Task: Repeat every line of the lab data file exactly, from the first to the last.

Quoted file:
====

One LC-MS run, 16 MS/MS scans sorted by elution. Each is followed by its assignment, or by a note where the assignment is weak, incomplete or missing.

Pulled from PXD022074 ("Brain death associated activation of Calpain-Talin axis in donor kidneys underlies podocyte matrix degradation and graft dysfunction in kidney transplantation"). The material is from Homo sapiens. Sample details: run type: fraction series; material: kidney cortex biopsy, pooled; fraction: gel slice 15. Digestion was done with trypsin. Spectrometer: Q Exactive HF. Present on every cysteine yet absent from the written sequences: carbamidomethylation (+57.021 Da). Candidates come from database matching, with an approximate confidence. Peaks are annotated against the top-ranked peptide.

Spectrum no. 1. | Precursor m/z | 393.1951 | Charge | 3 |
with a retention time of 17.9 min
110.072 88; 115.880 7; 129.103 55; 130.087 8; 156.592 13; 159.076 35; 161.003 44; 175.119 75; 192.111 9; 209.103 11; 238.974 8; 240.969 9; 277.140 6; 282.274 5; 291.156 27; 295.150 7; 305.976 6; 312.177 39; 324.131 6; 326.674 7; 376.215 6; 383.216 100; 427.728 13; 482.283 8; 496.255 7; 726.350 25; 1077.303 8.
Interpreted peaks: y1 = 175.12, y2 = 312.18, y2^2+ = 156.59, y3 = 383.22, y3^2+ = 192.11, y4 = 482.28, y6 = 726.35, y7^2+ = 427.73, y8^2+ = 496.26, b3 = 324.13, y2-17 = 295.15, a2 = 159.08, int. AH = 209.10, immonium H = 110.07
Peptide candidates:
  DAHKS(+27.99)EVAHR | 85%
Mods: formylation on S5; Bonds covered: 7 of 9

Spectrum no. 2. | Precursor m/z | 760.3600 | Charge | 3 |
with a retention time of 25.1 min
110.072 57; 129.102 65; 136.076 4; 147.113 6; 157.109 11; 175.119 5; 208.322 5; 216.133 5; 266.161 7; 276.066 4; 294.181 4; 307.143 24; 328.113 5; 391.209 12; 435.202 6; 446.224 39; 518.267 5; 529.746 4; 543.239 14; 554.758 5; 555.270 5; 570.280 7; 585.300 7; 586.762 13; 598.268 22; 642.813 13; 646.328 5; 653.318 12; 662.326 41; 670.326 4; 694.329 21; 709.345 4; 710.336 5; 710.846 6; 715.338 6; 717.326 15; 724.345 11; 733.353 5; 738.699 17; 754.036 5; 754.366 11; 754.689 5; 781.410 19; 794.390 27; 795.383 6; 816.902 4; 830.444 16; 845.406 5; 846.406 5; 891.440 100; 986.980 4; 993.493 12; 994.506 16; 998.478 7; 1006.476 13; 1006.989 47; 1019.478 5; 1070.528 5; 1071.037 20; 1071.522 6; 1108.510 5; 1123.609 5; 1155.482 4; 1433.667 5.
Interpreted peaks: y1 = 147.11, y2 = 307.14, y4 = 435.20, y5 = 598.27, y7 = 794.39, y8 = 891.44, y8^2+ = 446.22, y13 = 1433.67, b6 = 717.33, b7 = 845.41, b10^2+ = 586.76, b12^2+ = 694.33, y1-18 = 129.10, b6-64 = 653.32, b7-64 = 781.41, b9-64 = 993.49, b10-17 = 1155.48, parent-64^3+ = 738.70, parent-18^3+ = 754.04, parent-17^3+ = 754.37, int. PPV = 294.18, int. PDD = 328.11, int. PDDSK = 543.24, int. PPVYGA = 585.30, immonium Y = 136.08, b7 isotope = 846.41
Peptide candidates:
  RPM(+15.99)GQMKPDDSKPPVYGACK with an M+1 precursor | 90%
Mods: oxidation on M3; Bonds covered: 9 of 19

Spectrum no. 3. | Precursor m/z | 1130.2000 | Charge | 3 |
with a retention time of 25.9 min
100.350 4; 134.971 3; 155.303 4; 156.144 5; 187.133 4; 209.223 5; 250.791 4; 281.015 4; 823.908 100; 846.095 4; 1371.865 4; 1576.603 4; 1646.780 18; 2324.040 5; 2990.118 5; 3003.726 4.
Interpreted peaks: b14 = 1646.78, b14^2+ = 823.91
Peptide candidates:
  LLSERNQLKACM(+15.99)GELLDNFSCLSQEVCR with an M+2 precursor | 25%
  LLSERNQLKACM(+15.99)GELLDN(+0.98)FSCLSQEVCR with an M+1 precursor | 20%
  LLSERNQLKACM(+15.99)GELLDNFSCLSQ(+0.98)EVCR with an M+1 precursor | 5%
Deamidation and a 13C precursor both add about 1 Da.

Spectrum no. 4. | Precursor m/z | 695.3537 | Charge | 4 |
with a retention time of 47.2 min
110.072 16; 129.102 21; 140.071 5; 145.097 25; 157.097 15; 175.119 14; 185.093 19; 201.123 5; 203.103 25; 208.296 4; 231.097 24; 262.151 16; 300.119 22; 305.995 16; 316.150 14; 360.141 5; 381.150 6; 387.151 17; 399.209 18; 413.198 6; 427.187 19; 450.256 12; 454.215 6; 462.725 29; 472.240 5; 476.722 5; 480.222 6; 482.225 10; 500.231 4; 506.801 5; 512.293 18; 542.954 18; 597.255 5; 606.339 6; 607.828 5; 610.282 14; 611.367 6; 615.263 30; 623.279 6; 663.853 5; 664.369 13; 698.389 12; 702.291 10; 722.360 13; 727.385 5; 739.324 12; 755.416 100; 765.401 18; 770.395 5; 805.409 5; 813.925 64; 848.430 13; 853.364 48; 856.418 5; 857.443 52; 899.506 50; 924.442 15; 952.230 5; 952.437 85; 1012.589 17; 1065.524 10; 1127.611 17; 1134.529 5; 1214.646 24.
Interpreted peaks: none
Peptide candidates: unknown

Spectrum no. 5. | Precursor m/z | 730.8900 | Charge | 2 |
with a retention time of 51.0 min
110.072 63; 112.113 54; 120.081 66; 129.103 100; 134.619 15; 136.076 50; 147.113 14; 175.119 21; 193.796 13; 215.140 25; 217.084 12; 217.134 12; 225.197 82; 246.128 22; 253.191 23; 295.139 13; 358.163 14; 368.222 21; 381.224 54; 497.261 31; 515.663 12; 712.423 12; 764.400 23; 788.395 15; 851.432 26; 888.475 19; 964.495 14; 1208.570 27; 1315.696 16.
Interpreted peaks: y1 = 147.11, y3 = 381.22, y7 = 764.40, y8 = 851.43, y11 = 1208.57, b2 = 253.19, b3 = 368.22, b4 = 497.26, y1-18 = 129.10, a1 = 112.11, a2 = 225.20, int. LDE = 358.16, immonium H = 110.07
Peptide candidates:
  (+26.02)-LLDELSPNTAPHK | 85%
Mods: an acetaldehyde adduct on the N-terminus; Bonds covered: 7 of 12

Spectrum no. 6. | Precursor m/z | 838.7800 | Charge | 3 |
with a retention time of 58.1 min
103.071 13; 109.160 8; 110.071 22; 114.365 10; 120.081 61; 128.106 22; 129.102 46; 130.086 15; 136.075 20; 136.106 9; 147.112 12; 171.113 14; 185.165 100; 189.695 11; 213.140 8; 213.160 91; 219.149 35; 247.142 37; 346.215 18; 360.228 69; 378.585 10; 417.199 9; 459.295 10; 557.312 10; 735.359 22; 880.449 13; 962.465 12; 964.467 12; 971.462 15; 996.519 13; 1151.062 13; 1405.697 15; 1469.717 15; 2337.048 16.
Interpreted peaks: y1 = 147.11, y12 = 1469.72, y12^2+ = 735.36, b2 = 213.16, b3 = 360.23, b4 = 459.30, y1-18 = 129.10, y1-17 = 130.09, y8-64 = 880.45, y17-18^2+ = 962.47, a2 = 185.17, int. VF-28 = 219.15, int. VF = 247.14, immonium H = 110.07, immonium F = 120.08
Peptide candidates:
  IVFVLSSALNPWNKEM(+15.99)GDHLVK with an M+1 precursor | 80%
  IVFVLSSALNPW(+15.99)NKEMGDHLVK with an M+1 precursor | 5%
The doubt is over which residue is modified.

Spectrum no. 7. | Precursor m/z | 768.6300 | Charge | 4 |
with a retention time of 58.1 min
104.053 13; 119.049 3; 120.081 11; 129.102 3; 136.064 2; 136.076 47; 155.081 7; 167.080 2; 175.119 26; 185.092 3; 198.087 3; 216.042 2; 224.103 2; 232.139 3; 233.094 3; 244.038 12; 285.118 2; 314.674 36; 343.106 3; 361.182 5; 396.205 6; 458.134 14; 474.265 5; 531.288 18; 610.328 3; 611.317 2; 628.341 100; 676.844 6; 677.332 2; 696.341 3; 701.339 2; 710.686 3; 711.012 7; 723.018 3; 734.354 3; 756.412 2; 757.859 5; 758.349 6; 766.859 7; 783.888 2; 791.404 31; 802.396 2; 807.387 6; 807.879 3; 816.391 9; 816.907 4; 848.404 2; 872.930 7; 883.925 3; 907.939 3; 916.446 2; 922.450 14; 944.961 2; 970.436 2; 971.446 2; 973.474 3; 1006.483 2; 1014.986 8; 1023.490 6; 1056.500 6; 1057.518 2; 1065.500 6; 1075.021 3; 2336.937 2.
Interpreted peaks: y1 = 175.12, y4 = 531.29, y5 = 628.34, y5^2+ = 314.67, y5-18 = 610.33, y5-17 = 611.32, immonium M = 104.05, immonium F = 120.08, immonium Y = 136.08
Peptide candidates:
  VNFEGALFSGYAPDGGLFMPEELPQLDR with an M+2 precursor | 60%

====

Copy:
One LC-MS run, 16 MS/MS scans sorted by elution. Each is followed by its assignment, or by a note where the assignment is weak, incomplete or missing.

Pulled from PXD022074 ("Brain death associated activation of Calpain-Talin axis in donor kidneys underlies podocyte matrix degradation and graft dysfunction in kidney transplantation"). The material is from Homo sapiens. Sample details: run type: fraction series; material: kidney cortex biopsy, pooled; fraction: gel slice 15. Digestion was done with trypsin. Spectrometer: Q Exactive HF. Present on every cysteine yet absent from the written sequences: carbamidomethylation (+57.021 Da). Candidates come from database matching, with an approximate confidence. Peaks are annotated against the top-ranked peptide.

Spectrum no. 1. | Precursor m/z | 393.1951 | Charge | 3 |
with a retention time of 17.9 min
110.072 88; 115.880 7; 129.103 55; 130.087 8; 156.592 13; 159.076 35; 161.003 44; 175.119 75; 192.111 9; 209.103 11; 238.974 8; 240.969 9; 277.140 6; 282.274 5; 291.156 27; 295.150 7; 305.976 6; 312.177 39; 324.131 6; 326.674 7; 376.215 6; 383.216 100; 427.728 13; 482.283 8; 496.255 7; 726.350 25; 1077.303 8.
Interpreted peaks: y1 = 175.12, y2 = 312.18, y2^2+ = 156.59, y3 = 383.22, y3^2+ = 192.11, y4 = 482.28, y6 = 726.35, y7^2+ = 427.73, y8^2+ = 496.26, b3 = 324.13, y2-17 = 295.15, a2 = 159.08, int. AH = 209.10, immonium H = 110.07
Peptide candidates:
  DAHKS(+27.99)EVAHR | 85%
Mods: formylation on S5; Bonds covered: 7 of 9

Spectrum no. 2. | Precursor m/z | 760.3600 | Charge | 3 |
with a retention time of 25.1 min
110.072 57; 129.102 65; 136.076 4; 147.113 6; 157.109 11; 175.119 5; 208.322 5; 216.133 5; 266.161 7; 276.066 4; 294.181 4; 307.143 24; 328.113 5; 391.209 12; 435.202 6; 446.224 39; 518.267 5; 529.746 4; 543.239 14; 554.758 5; 555.270 5; 570.280 7; 585.300 7; 586.762 13; 598.268 22; 642.813 13; 646.328 5; 653.318 12; 662.326 41; 670.326 4; 694.329 21; 709.345 4; 710.336 5; 710.846 6; 715.338 6; 717.326 15; 724.345 11; 733.353 5; 738.699 17; 754.036 5; 754.366 11; 754.689 5; 781.410 19; 794.390 27; 795.383 6; 816.902 4; 830.444 16; 845.406 5; 846.406 5; 891.440 100; 986.980 4; 993.493 12; 994.506 16; 998.478 7; 1006.476 13; 1006.989 47; 1019.478 5; 1070.528 5; 1071.037 20; 1071.522 6; 1108.510 5; 1123.609 5; 1155.482 4; 1433.667 5.
Interpreted peaks: y1 = 147.11, y2 = 307.14, y4 = 435.20, y5 = 598.27, y7 = 794.39, y8 = 891.44, y8^2+ = 446.22, y13 = 1433.67, b6 = 717.33, b7 = 845.41, b10^2+ = 586.76, b12^2+ = 694.33, y1-18 = 129.10, b6-64 = 653.32, b7-64 = 781.41, b9-64 = 993.49, b10-17 = 1155.48, parent-64^3+ = 738.70, parent-18^3+ = 754.04, parent-17^3+ = 754.37, int. PPV = 294.18, int. PDD = 328.11, int. PDDSK = 543.24, int. PPVYGA = 585.30, immonium Y = 136.08, b7 isotope = 846.41
Peptide candidates:
  RPM(+15.99)GQMKPDDSKPPVYGACK with an M+1 precursor | 90%
Mods: oxidation on M3; Bonds covered: 9 of 19

Spectrum no. 3. | Precursor m/z | 1130.2000 | Charge | 3 |
with a retention time of 25.9 min
100.350 4; 134.971 3; 155.303 4; 156.144 5; 187.133 4; 209.223 5; 250.791 4; 281.015 4; 823.908 100; 846.095 4; 1371.865 4; 1576.603 4; 1646.780 18; 2324.040 5; 2990.118 5; 3003.726 4.
Interpreted peaks: b14 = 1646.78, b14^2+ = 823.91
Peptide candidates:
  LLSERNQLKACM(+15.99)GELLDNFSCLSQEVCR with an M+2 precursor | 25%
  LLSERNQLKACM(+15.99)GELLDN(+0.98)FSCLSQEVCR with an M+1 precursor | 20%
  LLSERNQLKACM(+15.99)GELLDNFSCLSQ(+0.98)EVCR with an M+1 precursor | 5%
Deamidation and a 13C precursor both add about 1 Da.

Spectrum no. 4. | Precursor m/z | 695.3537 | Charge | 4 |
with a retention time of 47.2 min
110.072 16; 129.102 21; 140.071 5; 145.097 25; 157.097 15; 175.119 14; 185.093 19; 201.123 5; 203.103 25; 208.296 4; 231.097 24; 262.151 16; 300.119 22; 305.995 16; 316.150 14; 360.141 5; 381.150 6; 387.151 17; 399.209 18; 413.198 6; 427.187 19; 450.256 12; 454.215 6; 462.725 29; 472.240 5; 476.722 5; 480.222 6; 482.225 10; 500.231 4; 506.801 5; 512.293 18; 542.954 18; 597.255 5; 606.339 6; 607.828 5; 610.282 14; 611.367 6; 615.263 30; 623.279 6; 663.853 5; 664.369 13; 698.389 12; 702.291 10; 722.360 13; 727.385 5; 739.324 12; 755.416 100; 765.401 18; 770.395 5; 805.409 5; 813.925 64; 848.430 13; 853.364 48; 856.418 5; 857.443 52; 899.506 50; 924.442 15; 952.230 5; 952.437 85; 1012.589 17; 1065.524 10; 1127.611 17; 1134.529 5; 1214.646 24.
Interpreted peaks: none
Peptide candidates: unknown

Spectrum no. 5. | Precursor m/z | 730.8900 | Charge | 2 |
with a retention time of 51.0 min
110.072 63; 112.113 54; 120.081 66; 129.103 100; 134.619 15; 136.076 50; 147.113 14; 175.119 21; 193.796 13; 215.140 25; 217.084 12; 217.134 12; 225.197 82; 246.128 22; 253.191 23; 295.139 13; 358.163 14; 368.222 21; 381.224 54; 497.261 31; 515.663 12; 712.423 12; 764.400 23; 788.395 15; 851.432 26; 888.475 19; 964.495 14; 1208.570 27; 1315.696 16.
Interpreted peaks: y1 = 147.11, y3 = 381.22, y7 = 764.40, y8 = 851.43, y11 = 1208.57, b2 = 253.19, b3 = 368.22, b4 = 497.26, y1-18 = 129.10, a1 = 112.11, a2 = 225.20, int. LDE = 358.16, immonium H = 110.07
Peptide candidates:
  (+26.02)-LLDELSPNTAPHK | 85%
Mods: an acetaldehyde adduct on the N-terminus; Bonds covered: 7 of 12

Spectrum no. 6. | Precursor m/z | 838.7800 | Charge | 3 |
with a retention time of 58.1 min
103.071 13; 109.160 8; 110.071 22; 114.365 10; 120.081 61; 128.106 22; 129.102 46; 130.086 15; 136.075 20; 136.106 9; 147.112 12; 171.113 14; 185.165 100; 189.695 11; 213.140 8; 213.160 91; 219.149 35; 247.142 37; 346.215 18; 360.228 69; 378.585 10; 417.199 9; 459.295 10; 557.312 10; 735.359 22; 880.449 13; 962.465 12; 964.467 12; 971.462 15; 996.519 13; 1151.062 13; 1405.697 15; 1469.717 15; 2337.048 16.
Interpreted peaks: y1 = 147.11, y12 = 1469.72, y12^2+ = 735.36, b2 = 213.16, b3 = 360.23, b4 = 459.30, y1-18 = 129.10, y1-17 = 130.09, y8-64 = 880.45, y17-18^2+ = 962.47, a2 = 185.17, int. VF-28 = 219.15, int. VF = 247.14, immonium H = 110.07, immonium F = 120.08
Peptide candidates:
  IVFVLSSALNPWNKEM(+15.99)GDHLVK with an M+1 precursor | 80%
  IVFVLSSALNPW(+15.99)NKEMGDHLVK with an M+1 precursor | 5%
The doubt is over which residue is modified.

Spectrum no. 7. | Precursor m/z | 768.6300 | Charge | 4 |
with a retention time of 58.1 min
104.053 13; 119.049 3; 120.081 11; 129.102 3; 136.064 2; 136.076 47; 155.081 7; 167.080 2; 175.119 26; 185.092 3; 198.087 3; 216.042 2; 224.103 2; 232.139 3; 233.094 3; 244.038 12; 285.118 2; 314.674 36; 343.106 3; 361.182 5; 396.205 6; 458.134 14; 474.265 5; 531.288 18; 610.328 3; 611.317 2; 628.341 100; 676.844 6; 677.332 2; 696.341 3; 701.339 2; 710.686 3; 711.012 7; 723.018 3; 734.354 3; 756.412 2; 757.859 5; 758.349 6; 766.859 7; 783.888 2; 791.404 31; 802.396 2; 807.387 6; 807.879 3; 816.391 9; 816.907 4; 848.404 2; 872.930 7; 883.925 3; 907.939 3; 916.446 2; 922.450 14; 944.961 2; 970.436 2; 971.446 2; 973.474 3; 1006.483 2; 1014.986 8; 1023.490 6; 1056.500 6; 1057.518 2; 1065.500 6; 1075.021 3; 2336.937 2.
Interpreted peaks: y1 = 175.12, y4 = 531.29, y5 = 628.34, y5^2+ = 314.67, y5-18 = 610.33, y5-17 = 611.32, immonium M = 104.05, immonium F = 120.08, immonium Y = 136.08
Peptide candidates:
  VNFEGALFSGYAPDGGLFMPEELPQLDR with an M+2 precursor | 60%